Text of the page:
Structuring Your Novel - Robert C. Meredith and John D. Fitzgerald / This one covers the gamut on every conceivable part of the writing process. It's bad side is there are a dozen or more principles in every chapter, very hard to hold down. Also the example books that you are supposed to read are very boring (IMHO). Steinbeck's The Pearl and Grapes of Wrath are two.

 

The Art of Fiction - Ayn Rand / Condensed book version of workshops. Very easy to understand, and covers the fundamentals fundamentally.

 

Writing and Thinking - Norman Foerster and J.M. Steadman, Jr / Not a book on creative writing per se. It is from 1923 and teaches writing (and grammar) from the viewpoint that writing is the product of thinking.

My latest favorite: Peter Dunne, Emotional Structure: Creating the Story Beneath the Plot. A Guide for Screenwriters (but immensely useful for novelists, too). With Dunne's help, I am (finally) figuring out why Acts II and III of my novel work, whereas Act I has been driving me totally nuts for a year....

 

Also, someone else recommended Browne and King, Self-Editing for Fiction Writers, but I found that one very disappointing. The authors include so many qualifications for every suggestion that in the end they convinced me that what works, works--which I pretty much knew already. What I want to know is how to turn something that doesn't work into something that does--and frankly, I don't think avoiding all adverbs is the key!

 

Next is A History of Dueling, by Barbara somebody, which should be interesting if rather--how you say?--bloody.

Marguerite

 

P.S. That's Gentleman's Blood: A History of Dueling by Barbara Holland. Oh, well, two out of four ain't bad. :lol:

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I'd like to recommend How To Talk About Books You Haven't Read by Pierre Bayard as a writing resource. Strictly speaking, it's meant to be a reading resource but it's entertaining, insightful, and speaks eloquently about how many people, including book critics (especially book critics) actually read books. This, in turn, provides insight into how to write them. Devious, I know.

 

-Thoth.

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  • 2 weeks later...
I'd like to recommend How To Talk About Books You Haven't Read by Pierre Bayard as a writing resource. Strictly speaking, it's meant to be a reading resource but it's entertaining, insightful, and speaks eloquently about how many people, including book critics (especially book critics) actually read books. This, in turn, provides insight into how to write them. Devious, I know.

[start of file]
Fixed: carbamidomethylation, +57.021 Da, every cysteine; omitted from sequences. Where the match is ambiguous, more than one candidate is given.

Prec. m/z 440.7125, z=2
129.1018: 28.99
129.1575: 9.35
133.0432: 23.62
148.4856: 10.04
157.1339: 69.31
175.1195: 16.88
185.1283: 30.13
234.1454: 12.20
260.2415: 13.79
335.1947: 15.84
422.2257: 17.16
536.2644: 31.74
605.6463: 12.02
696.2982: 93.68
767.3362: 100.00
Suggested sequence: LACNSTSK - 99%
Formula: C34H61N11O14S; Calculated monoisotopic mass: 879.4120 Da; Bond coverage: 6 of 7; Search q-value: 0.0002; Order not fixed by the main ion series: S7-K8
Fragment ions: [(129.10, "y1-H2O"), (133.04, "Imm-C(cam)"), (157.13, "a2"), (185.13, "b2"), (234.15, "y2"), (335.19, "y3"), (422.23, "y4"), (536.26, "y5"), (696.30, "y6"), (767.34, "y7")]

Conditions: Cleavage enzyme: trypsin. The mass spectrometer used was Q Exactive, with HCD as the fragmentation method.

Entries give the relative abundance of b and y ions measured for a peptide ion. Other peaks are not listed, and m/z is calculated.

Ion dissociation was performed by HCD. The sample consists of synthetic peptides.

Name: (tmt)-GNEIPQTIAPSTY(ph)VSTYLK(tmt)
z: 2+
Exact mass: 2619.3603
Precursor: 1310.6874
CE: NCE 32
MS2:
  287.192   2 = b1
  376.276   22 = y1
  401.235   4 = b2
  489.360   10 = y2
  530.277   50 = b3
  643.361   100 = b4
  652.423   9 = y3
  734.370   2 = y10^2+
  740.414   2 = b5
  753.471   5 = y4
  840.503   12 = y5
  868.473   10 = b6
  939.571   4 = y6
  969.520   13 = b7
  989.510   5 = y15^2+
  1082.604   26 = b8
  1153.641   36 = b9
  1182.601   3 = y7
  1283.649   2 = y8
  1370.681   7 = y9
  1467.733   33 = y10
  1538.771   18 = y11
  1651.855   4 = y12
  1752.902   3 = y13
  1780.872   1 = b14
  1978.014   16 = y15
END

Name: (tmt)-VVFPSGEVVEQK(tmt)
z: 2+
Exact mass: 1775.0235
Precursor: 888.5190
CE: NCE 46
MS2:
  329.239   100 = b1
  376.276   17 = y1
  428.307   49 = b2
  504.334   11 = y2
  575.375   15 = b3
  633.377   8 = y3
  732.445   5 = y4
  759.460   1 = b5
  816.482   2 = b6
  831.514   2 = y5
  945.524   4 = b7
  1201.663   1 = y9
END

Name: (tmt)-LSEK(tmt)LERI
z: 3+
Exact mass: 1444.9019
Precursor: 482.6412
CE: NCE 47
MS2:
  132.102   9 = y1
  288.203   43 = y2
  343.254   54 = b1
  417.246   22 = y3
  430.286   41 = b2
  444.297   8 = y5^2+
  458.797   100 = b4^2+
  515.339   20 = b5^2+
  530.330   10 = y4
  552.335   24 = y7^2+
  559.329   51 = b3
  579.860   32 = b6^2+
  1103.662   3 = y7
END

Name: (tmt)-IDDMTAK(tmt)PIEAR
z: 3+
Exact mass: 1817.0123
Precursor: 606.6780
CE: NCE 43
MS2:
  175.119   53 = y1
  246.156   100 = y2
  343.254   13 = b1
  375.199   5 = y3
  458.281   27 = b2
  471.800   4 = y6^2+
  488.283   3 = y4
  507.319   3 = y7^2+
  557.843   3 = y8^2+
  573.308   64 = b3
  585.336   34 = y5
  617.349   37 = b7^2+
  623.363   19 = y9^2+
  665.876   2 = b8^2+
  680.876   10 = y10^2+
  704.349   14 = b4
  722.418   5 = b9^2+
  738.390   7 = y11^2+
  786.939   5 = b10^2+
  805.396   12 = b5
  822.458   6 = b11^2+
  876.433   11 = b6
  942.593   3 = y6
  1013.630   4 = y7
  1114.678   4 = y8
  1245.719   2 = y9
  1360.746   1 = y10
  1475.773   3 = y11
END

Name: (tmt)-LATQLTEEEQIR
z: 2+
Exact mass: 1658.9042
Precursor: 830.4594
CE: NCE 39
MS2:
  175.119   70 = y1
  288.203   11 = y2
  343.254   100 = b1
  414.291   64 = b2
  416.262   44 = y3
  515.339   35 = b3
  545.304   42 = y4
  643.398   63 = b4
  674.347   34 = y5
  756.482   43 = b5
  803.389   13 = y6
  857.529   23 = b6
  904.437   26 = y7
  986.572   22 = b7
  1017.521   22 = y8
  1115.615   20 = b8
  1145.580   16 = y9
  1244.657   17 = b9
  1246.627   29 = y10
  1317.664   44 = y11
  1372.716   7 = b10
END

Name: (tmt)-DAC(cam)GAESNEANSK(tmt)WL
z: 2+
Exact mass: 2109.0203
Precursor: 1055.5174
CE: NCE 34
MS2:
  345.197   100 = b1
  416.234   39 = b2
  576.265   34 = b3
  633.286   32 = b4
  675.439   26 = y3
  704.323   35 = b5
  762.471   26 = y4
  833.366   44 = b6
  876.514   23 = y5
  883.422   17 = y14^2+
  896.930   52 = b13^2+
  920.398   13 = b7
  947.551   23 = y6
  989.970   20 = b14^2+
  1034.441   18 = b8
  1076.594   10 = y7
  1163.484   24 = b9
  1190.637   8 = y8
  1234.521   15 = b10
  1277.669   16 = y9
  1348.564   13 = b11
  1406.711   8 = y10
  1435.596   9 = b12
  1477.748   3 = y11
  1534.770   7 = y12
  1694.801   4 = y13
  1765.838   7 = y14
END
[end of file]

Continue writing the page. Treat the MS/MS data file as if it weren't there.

-Thoth.

A few more titles:

 

Noah Lukeman, The First Five Pages: A Writer's Guide to Staying Out of the Rejection Pile.

Not really about the first five pages, despite the title, but one agent's guide to what he looks for in assessing a manuscript. Good if sobering insights into the realities of publishing--most notably Lukeman's initial assertion that the agent/editor wants to find a reason to reject your submission, so s/he can move on to the next 400 in the pile, so you have to do everything you can not to give him/her a reason to do just that.

 

Nancy Kress, Beginnings, Middles, and Ends.

One of the best books on writing I've ever read, by an author who leads workshops and teaches writing. It assumes everyone will have problems with some part of the book and makes useful, practical suggestions on how to overcome them. After reading it, I finally figured out what half-a-dozen people had been trying to tell me about introducing my main character, and while I can't guarantee any of them will like the results, I'm now happy! :lol:

 

John Truby, The Anatomy of Story: 22 Steps to Becoming a Master Storyteller.

Haven't read this one yet, but it looks quite interesting. Dramatica without the peculiar character charts and the incomprehensible terminology. To be continued.

Marguerite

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I'd like to point everyone's attention to Dwight V Swain's Techniques of the Selling Writer, a book that left me absolutely awestruck after reading. Swain was a science-fiction writer and lecturer who penned an impressive amount of words over time. After reading this book I went back to some earlier stories I'd written and applied the techniques, and it's improved my fiction no end. Swain really gets to the heart of what a story is, and how it should be approached, and he's not overly enamored of the 'plot everything beforehand' method either.

 

If you can't find the book there is an equally impressive, and far more accessible version of the method on Jim Butcher's (Harry Dresden fame) live journal account, here:

http://jimbutcher.livejournal.com/

 

The only problem with Swain's book is that it is overly dense in places and uses some antiquated examples. If you're looking for the great fundamentals it teaches I recommend reading all through Butcher's post's on his live journal account.

 

PJ

 

PS. Ordered the Lukeman book on your recommendation, Marguerrite and after a quick scan on Amazon.com, looks great. Thanks for the recommendation.